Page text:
In a recent two-part series on the tensions between the United States and Iran, my colleague David Lee Smith provided readers with a broad and insightful overview of the unfolding crisis. He discussed the European Union's newly implemented embargo against Iranian oil, the contentious relationship between Shiite Iran and its Sunni neighbors, and the growing divide between the leadership of Iran and that of Turkey, among other things.
Despite this comprehensiveness, aspects of the crisis remain muddled. And one of these aspects involves the recent and sudden collapse of Iran's currency, the rial. While David described the issue in the first article of his series, I've decided to expand on it here by discussing why it collapsed, and the implications of its doing so.
When currencies collapse
The collapse of a currency is typically a well-publicized event that reverberates throughout the world's equity markets. The domino-like capitulation of East Asian currencies in 1997, for example, sent equity markets hurtling downward, leading to one of the largest single-day drops in the Dow Jones Industrial Index in history. And the 1998 devaluation of the Russian ruble triggered the demise of hedge fund Long-Term Capital Management, immortalized by Roger Lowenstein in When Genius Failed.
Yet this didn't happen when the Iranian rial collapsed at the beginning of this year. And the question is: Why? National Security Advisor Thomas Donilon shed a slender ray of light on this in an interview with Charlie Rose last week. Donilon tacitly implied that the collapse was anything but a mistake. And this would make sense, of course, as the United States is currently using economic measures to pressure the Iranian regime to abandon its nuclear program.
So why should we, as investors, care?
The answer to this question is two-fold. In the first case, the collapse of the rial provides an insightful case study into the vulnerability of exchange rates. How is it possible, for instance, that the currency of a major economy could lose half its value in a matter of weeks? In the second case, investors should care because it portends that a resolution to the crisis will occur sooner rather than later -- whatever that resolution may or may not be -- as a country that relies on imports as Iran does simply cannot function without an internationally marketable currency.
To illustrate the magnitude of the rial's collapse, I created the following chart, drawn from both official and unofficial sources of the rial's value. The official rate is the rate at which Iran's central bank will exchange rial's for dollars. The unofficial or market rate is the rate rials change hands on the open market in Tehran.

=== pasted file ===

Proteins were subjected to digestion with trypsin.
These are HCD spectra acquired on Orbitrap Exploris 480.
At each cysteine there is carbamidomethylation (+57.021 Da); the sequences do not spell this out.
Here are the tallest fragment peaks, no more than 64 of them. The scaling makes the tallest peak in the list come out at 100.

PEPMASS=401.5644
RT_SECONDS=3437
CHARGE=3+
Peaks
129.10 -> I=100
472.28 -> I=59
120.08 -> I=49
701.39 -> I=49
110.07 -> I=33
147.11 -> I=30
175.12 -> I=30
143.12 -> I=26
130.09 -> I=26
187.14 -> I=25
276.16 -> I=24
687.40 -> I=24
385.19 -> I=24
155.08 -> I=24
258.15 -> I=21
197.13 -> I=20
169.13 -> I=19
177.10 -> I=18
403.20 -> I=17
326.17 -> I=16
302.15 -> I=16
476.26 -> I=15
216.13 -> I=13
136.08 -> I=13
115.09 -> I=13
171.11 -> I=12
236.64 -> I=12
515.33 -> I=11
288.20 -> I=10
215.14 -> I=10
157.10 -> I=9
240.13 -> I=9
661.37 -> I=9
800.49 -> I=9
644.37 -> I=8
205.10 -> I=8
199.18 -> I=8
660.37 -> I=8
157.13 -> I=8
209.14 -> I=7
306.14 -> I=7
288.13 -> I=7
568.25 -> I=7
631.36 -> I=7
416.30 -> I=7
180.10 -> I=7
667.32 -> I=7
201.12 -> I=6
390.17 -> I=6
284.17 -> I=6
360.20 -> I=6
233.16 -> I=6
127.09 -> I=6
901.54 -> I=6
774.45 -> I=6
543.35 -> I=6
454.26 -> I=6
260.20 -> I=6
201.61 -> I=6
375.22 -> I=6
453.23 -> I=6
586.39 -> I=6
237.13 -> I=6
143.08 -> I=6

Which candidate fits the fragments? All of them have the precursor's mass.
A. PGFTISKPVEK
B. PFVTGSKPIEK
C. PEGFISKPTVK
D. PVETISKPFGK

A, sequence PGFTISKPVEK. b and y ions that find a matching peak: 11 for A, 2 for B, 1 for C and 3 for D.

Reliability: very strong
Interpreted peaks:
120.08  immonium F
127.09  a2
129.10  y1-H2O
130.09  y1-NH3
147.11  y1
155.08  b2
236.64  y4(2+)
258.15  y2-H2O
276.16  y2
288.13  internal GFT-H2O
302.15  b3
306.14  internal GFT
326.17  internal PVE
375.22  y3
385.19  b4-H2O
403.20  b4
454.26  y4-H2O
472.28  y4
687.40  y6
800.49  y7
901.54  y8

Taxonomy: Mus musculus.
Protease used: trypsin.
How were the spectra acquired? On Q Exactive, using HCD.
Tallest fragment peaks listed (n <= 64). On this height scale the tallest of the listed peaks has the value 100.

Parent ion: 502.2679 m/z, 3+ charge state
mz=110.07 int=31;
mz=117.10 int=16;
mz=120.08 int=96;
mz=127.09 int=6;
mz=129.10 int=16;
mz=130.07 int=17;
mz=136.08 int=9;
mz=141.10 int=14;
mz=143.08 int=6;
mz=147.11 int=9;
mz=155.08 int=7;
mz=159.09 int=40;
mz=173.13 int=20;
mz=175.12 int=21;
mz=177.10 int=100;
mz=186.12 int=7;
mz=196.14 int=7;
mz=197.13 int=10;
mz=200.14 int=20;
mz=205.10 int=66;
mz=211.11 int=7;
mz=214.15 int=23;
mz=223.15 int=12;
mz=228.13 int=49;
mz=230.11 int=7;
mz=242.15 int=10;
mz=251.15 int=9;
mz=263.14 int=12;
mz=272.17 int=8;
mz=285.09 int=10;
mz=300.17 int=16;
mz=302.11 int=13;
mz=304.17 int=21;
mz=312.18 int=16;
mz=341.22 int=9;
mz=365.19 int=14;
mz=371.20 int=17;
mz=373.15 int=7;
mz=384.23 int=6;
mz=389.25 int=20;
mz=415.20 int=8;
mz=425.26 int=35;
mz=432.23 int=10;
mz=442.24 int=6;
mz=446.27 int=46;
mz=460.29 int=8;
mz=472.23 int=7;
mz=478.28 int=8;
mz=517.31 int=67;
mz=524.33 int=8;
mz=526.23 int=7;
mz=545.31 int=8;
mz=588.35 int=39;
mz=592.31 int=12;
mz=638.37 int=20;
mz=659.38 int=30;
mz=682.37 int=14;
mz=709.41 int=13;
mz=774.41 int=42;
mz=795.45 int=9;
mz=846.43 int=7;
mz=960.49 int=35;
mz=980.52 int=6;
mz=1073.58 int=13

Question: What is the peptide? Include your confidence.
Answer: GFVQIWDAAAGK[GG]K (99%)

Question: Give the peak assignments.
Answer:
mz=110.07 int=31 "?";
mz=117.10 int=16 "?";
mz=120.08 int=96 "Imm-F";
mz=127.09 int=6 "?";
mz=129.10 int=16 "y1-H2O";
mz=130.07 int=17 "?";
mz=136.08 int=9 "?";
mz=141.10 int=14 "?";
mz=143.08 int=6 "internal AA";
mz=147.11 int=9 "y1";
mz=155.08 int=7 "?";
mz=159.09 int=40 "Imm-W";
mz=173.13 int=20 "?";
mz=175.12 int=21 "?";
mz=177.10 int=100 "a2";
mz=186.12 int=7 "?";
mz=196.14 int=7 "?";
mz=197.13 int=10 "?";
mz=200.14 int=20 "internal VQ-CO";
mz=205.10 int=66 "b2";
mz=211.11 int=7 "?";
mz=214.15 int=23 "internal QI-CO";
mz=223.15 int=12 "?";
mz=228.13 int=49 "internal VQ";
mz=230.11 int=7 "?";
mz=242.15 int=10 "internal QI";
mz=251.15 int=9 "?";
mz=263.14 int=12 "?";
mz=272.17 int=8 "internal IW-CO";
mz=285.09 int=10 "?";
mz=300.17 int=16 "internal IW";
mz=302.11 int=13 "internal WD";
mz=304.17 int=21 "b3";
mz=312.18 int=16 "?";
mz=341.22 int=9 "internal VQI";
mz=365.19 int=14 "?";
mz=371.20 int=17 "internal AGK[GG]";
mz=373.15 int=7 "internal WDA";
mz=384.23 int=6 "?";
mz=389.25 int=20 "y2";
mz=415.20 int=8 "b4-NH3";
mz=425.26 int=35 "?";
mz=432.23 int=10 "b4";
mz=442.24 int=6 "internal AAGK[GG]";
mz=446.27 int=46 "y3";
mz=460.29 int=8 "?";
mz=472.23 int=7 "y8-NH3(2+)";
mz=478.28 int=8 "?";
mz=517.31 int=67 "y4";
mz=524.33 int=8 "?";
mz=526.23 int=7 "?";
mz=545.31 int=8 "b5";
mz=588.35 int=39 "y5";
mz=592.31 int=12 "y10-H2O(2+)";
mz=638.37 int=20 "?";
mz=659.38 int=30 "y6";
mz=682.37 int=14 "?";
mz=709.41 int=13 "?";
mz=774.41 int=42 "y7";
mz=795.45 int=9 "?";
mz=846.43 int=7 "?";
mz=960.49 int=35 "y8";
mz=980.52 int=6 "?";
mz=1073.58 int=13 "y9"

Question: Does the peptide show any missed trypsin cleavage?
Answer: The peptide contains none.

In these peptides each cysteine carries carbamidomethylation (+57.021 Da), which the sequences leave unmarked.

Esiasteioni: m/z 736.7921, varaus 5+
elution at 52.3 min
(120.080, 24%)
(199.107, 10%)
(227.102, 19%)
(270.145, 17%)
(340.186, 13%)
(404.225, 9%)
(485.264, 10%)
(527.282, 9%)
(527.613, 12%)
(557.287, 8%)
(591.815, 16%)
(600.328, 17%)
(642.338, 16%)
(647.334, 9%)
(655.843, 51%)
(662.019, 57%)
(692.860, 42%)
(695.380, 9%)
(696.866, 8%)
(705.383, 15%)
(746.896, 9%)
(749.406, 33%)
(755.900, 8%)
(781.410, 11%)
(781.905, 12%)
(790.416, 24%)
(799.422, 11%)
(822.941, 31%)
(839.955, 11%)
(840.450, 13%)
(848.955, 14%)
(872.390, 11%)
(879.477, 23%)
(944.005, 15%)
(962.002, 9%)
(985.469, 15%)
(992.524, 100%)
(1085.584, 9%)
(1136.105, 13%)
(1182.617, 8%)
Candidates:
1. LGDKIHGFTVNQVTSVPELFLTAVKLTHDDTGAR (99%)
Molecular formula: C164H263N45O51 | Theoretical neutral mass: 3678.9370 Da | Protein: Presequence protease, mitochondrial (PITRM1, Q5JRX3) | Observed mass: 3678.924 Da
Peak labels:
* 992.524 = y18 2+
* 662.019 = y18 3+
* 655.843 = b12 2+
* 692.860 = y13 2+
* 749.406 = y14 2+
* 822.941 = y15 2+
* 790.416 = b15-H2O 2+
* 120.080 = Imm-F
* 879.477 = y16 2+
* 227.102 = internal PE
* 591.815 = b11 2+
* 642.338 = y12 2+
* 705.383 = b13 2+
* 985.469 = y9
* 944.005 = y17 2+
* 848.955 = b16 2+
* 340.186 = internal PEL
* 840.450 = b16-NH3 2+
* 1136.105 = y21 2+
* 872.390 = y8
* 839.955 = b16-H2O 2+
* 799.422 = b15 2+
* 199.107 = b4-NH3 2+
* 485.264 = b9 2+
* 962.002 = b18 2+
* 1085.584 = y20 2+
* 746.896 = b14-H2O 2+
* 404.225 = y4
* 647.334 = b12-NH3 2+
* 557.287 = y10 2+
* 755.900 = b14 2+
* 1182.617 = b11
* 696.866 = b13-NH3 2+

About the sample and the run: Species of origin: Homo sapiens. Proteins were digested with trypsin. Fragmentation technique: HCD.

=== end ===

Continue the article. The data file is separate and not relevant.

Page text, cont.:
Sources: Official rate data from OANDA.com. Market rate data from NPR's "Iran Currency Tumbles" and "Growing Pressures Prompt Plunge in Iranian Currency," and AFP.com's "Iran Currency Tumbles."
As you can see, the rial departed from its official exchange rate at the end of last year. The timing was associated with the European Union's announcement that it would ban imports of Iranian oil, and the United States' decision to prohibit companies from interacting with Iran's central bank.
This sent holders of the rial scrambling to exchange them for dollars just as the proverbial door to do so was slamming. And because the forces of supply and demand determine a currency's value, the pressure on supply sent the purchasing power of the rial throttling downward. Last October, it cost roughly 11,500 rials to buy $1; today it costs upwards of 23,000.
The impact of this on the average Iranian is severe. A Tehran-based importer of semiprecious stones told The Wall Street Journal that "the economic situation in Iran is a disaster. Trade is at a minimum, and everyone is in a state of panic." He's now averaging less than $100 a day for a store that costs $400 in rent and expenses.
And the owner of a carpet-weaving factory in the northeastern city of Mashad told the Journal a similar story, saying that she has had to lay off several workers and cut production in the past two months as the market has fluctuated and inflation increased. The businesswoman and mother of five went on to note that her purchasing power has dropped 30% in the last two months alone.
Get your house in order
What all of this suggests to me is that a resolution to the crisis is approaching, as the Iranian regime is being backed into a corner that its citizens will demand to be extricated from. And the fear around the world is that this could ignite a conflict with Israel and the United States leading to a closure of the Strait of Hormuz, through which 20% of the world's oil passes.
In this eventuality, investors should be wary of two potential reverberations. First, as fellow Fool Travis Hoium has noted, oil shippers like Frontline
And second, as Fool energy analyst Dan Dzombak noted in an article about the next massive oil spike, any conflict in the Persian Gulf is bound to increase the price of oil. In its most recent quarter, for example, ExxonMobil
Whatever happens in the short-run, however, it seems likely that the price of oil will remain elevated as uncertainty around the situation affects the market. It's for this reason that our analysts at The Motley Fool created a special new report titled "3 Stocks for $100 Oil," which you can download absolutely free today. In this report, our analysts cover three outstanding oil companies, including the stock that David Lee Smith calls the next "energy king." To access the identity of these three stocks, click here now -- it's free.
Fool contributor John Maxfield does not own shares in any of the companies mentioned above. Try any of our Foolish newsletter services free for 30 days. We Fools may not all hold the same opinions, but we all believe that considering a diverse range of insights makes us better investors. The Motley Fool has a disclosure policy.